Judge Christopher Kulik has been to bluer cities than the one depicted in this film.
It's below Miami and above the law!
Legend Films continues their streak of releasing forgotten Paramount releases on DVD. The 1986 thriller Blue City, based on a novel by mystery writer Ross MacDonald (creator of private eye Lew Archer), was deemed a bomb when first released. Barely scraping seven million at the box office, reviled by critics, and even getting five Razzie nominations, it seemed like this film would never see the light of digital day. Now that's back in the spotlight, is it really as bad as its reputation paints it to be?
One-time troublemaker Billy Turner (Judd Nelson, The Breakfast Club) has just returned to his hometown after five years. On arrival, he finds himself in a bar brawl and thrown in the slammer…a reflection of his past history. Billy expects his father (Blue City's mayor) to bail him out, though he was mysteriously gunned down last summer. Now, with the aid of his former best friend Joey (David Caruso, CSI: Miami) and Joey's younger sister Annie (Ally Sheedy, St. Elmo's Fire), Billy is determined to bring his dad's killer to justice.
Billy's main target is Perry Kerch (Scott Wilson, Junebug), a successful gambler and brothel owner. While he has no direct evidence, he does know as soon as his father got killed, Kerch's business began to skyrocket and expand. However, his Barney-badass style doesn't mesh well with police Chief Luther Reynolds (Paul Winfield, Sounder), who is bound and determined to keep a tight leash on this loose cannon.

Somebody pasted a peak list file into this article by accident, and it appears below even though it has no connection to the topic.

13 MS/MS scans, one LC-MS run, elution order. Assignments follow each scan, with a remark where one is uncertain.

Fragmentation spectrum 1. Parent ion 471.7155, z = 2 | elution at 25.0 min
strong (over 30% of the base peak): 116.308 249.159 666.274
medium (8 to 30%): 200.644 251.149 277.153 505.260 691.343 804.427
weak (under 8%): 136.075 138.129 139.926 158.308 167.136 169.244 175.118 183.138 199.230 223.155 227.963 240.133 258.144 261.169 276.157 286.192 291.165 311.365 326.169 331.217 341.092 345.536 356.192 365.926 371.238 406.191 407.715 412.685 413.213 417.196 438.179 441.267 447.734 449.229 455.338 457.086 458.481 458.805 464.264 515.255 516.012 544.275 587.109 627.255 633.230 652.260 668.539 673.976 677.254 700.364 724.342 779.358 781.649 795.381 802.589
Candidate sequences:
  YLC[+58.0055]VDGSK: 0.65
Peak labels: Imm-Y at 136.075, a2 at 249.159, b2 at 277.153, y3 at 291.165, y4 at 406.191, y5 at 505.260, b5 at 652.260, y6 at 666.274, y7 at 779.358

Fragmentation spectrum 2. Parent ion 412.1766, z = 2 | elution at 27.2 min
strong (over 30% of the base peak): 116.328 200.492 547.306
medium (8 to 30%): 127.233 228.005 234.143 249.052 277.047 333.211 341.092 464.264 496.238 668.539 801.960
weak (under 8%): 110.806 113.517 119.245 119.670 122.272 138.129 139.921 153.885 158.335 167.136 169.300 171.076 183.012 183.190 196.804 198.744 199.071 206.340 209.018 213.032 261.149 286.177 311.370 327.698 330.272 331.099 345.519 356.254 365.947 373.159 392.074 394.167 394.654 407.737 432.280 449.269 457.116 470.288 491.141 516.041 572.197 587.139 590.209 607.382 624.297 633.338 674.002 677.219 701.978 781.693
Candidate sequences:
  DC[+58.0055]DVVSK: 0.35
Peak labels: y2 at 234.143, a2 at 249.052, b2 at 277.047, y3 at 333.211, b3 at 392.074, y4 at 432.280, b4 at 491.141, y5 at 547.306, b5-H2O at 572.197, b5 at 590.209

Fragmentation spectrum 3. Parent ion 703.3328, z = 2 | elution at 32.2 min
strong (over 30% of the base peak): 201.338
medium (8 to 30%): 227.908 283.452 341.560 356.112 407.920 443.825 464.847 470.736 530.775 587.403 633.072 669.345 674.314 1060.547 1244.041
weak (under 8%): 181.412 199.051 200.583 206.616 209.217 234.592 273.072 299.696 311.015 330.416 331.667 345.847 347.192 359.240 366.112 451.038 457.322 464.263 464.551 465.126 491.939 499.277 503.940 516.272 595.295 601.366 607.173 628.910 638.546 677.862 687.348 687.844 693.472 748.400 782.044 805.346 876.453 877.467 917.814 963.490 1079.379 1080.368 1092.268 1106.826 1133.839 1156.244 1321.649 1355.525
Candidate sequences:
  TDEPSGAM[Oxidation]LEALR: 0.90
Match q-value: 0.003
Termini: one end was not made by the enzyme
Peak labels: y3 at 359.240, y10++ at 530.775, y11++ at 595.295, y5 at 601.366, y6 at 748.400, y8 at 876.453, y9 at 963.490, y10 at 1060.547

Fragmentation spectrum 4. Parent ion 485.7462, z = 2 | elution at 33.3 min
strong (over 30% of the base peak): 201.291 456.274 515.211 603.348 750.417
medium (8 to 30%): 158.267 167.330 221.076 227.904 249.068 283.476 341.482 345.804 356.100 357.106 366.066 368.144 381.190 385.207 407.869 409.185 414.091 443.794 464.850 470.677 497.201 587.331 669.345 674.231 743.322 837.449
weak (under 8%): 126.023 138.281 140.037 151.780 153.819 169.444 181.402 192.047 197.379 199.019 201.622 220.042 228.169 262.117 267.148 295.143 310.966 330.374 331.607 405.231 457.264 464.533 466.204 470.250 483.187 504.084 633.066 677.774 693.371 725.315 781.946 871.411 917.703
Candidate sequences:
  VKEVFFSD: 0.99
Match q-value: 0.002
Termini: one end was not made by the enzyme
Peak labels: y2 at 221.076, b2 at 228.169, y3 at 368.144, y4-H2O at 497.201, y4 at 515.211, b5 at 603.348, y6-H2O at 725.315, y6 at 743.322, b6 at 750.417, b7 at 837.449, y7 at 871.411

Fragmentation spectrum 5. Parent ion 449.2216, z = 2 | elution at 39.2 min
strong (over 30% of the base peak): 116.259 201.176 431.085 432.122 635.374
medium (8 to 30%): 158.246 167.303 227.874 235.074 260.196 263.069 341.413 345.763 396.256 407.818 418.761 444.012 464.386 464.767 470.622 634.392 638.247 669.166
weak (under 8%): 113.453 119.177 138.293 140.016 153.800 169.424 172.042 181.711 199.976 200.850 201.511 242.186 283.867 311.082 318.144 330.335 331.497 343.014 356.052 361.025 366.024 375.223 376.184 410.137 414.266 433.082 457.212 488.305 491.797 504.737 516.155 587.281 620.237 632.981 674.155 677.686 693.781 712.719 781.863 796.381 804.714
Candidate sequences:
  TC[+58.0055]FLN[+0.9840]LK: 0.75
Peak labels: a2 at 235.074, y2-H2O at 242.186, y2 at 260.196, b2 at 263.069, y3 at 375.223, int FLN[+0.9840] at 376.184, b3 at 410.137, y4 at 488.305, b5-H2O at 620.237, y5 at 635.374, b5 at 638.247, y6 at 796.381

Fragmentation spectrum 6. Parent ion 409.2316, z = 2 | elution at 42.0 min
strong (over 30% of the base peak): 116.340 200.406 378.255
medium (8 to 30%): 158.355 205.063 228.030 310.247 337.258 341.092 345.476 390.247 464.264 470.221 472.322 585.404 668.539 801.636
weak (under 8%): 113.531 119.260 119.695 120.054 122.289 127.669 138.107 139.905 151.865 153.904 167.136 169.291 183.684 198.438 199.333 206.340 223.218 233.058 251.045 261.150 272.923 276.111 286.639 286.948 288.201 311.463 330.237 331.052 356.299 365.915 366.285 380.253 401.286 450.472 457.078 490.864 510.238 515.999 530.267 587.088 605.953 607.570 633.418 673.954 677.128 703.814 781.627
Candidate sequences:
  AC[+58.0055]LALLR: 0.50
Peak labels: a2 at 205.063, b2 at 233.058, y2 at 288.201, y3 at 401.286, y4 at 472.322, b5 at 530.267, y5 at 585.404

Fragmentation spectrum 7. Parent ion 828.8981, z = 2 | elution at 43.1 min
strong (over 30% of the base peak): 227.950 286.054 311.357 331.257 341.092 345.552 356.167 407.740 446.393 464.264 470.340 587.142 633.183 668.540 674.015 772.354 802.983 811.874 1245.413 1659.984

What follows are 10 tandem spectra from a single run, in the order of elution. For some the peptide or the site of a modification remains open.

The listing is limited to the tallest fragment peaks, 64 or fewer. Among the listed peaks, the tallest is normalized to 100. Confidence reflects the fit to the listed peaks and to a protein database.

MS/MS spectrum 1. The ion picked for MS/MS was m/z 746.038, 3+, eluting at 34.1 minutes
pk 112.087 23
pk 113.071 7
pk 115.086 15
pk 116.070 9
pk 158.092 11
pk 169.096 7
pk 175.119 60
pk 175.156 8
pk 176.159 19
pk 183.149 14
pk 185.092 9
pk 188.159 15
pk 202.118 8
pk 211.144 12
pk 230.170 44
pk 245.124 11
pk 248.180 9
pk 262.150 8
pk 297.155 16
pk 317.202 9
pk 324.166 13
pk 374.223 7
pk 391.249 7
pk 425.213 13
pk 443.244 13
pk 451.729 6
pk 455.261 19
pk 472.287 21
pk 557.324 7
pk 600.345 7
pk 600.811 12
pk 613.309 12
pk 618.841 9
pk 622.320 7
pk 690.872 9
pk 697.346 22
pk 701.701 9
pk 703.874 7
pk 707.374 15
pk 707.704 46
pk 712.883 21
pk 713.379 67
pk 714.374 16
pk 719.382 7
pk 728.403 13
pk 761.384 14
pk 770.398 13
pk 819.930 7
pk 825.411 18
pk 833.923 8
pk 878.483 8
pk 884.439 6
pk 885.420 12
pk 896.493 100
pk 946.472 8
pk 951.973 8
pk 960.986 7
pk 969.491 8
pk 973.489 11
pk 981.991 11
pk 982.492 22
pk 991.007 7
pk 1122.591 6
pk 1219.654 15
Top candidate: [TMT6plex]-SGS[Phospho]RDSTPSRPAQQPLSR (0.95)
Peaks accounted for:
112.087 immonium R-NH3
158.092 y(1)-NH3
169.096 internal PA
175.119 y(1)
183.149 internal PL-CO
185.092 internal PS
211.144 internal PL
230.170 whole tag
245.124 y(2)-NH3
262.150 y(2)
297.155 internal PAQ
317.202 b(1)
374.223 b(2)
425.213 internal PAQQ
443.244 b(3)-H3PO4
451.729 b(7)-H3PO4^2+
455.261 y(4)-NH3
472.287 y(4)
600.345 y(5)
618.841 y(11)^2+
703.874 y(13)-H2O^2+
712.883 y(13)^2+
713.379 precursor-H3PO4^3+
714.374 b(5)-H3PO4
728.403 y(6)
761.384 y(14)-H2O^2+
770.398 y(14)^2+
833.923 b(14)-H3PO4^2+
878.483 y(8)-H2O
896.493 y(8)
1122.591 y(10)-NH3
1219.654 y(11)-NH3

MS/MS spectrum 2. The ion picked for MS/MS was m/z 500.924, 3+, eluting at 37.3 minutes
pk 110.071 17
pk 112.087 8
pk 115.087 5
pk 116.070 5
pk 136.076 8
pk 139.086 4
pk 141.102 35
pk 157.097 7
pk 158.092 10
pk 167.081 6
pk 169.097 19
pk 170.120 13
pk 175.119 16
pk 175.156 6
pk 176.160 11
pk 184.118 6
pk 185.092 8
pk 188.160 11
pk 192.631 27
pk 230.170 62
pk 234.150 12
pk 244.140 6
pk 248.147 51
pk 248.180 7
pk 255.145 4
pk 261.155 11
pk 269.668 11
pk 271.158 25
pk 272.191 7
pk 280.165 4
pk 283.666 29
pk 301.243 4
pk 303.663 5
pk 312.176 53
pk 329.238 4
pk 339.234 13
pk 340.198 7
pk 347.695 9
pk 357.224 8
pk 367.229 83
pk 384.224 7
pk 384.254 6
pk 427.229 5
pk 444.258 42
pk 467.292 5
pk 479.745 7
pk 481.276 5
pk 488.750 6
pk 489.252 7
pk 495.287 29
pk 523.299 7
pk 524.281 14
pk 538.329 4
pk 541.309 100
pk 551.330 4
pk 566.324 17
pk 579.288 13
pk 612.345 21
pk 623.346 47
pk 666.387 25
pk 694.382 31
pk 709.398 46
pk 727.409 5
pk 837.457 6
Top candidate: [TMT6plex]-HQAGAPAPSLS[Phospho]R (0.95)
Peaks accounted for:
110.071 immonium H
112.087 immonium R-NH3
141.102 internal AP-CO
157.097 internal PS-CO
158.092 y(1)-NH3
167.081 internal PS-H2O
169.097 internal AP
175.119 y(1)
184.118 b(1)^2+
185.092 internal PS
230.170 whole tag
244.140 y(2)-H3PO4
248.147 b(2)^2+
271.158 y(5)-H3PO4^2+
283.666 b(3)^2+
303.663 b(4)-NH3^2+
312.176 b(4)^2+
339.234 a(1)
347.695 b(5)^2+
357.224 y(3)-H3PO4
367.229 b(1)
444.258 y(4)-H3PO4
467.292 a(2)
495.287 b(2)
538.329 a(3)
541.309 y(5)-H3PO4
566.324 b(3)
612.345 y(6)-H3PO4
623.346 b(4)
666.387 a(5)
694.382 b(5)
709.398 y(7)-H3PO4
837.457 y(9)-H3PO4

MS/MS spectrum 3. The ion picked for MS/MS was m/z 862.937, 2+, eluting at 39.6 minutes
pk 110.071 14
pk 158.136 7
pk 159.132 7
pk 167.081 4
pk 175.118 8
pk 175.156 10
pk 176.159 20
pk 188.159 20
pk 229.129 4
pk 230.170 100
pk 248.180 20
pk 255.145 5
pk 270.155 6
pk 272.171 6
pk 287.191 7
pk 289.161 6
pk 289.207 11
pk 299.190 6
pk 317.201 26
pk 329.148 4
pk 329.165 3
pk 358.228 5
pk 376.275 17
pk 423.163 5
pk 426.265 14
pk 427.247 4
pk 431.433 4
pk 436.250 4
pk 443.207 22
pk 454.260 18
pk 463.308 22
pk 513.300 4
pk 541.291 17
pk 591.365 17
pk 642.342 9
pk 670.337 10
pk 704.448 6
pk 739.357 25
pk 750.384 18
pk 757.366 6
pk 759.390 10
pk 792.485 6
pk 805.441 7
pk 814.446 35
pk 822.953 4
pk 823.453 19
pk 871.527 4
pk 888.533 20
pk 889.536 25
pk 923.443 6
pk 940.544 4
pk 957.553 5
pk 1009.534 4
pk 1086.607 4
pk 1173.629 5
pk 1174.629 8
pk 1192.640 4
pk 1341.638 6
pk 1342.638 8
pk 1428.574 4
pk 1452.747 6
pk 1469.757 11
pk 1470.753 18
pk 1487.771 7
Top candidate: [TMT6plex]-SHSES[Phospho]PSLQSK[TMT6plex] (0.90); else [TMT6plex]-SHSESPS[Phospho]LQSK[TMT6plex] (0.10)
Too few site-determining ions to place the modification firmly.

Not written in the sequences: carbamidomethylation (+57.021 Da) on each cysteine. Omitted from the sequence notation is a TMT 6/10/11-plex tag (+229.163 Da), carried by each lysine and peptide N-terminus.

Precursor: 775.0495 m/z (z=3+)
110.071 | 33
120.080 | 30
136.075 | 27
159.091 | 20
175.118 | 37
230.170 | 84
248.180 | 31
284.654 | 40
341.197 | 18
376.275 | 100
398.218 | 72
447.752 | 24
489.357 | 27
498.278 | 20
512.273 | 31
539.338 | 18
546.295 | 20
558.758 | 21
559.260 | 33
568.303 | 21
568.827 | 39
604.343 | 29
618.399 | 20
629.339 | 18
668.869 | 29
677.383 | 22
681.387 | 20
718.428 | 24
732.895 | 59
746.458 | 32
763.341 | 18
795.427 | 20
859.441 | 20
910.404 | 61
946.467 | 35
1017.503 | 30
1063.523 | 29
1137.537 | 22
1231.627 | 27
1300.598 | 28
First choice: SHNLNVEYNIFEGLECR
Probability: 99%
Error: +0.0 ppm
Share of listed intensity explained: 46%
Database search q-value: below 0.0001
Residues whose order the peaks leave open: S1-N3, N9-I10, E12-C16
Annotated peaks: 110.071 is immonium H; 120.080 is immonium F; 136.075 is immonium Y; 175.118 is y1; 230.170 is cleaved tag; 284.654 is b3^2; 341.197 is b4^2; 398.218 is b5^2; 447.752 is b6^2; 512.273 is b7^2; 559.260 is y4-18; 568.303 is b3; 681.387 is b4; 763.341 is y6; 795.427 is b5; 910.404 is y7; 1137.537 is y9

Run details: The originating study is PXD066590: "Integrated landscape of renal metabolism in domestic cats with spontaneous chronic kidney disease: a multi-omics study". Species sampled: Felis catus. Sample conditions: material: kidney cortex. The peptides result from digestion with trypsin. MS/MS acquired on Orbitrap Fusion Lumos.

Let's get right to the guts of it: Blue City is a bad film. However, I didn't come away hating it as the celluloid crap it's reputed to be. If anything, the film isn't boring, and its short running time gives it a quick, almost rapid-fire pace. What seriously hurt the proceedings are the awful acting, nonexistent direction, and a juvenile script. If all of these three vital elements fail, you pretty much have a clunker, and Blue City is no exception, despite some nice touches here and there.
Starting with the acting, it's no big surprise that Nelson is the biggest problem. While watching his character in Blue City, I was reminded many times of The Breakfast Club. One scene in particular had the principal tell all the students, "Look at him…he's a bum! You want to see something funny? You go see John Bender in five years. You'll see how funny he is!" Nelson's character in Blue City is pretty much an extension of John Bender, except he's decided to hook up with Ally Sheedy instead of Molly Ringwald. It's not a good thing if an actor cannot give a performance which makes one forget of a previous incarnation.
Nelson isn't just a victim of miscasting. His character just makes no sense, starting with his mysterious disappearance for five years, which is never adequately explained. Billy suggests that he was on a "nature mission" of sorts; Nelson is the last actor I'd buy as a former transcendentalist. His Axel Foley-like riffs are more annoying than compelling and, despite his predicament, I couldn't find any reason to care about or root for him. It's clear he's trying to steer clear of his Brat Pack image by paying a gritty tough guy, though he just ends up being a smart-ass loser.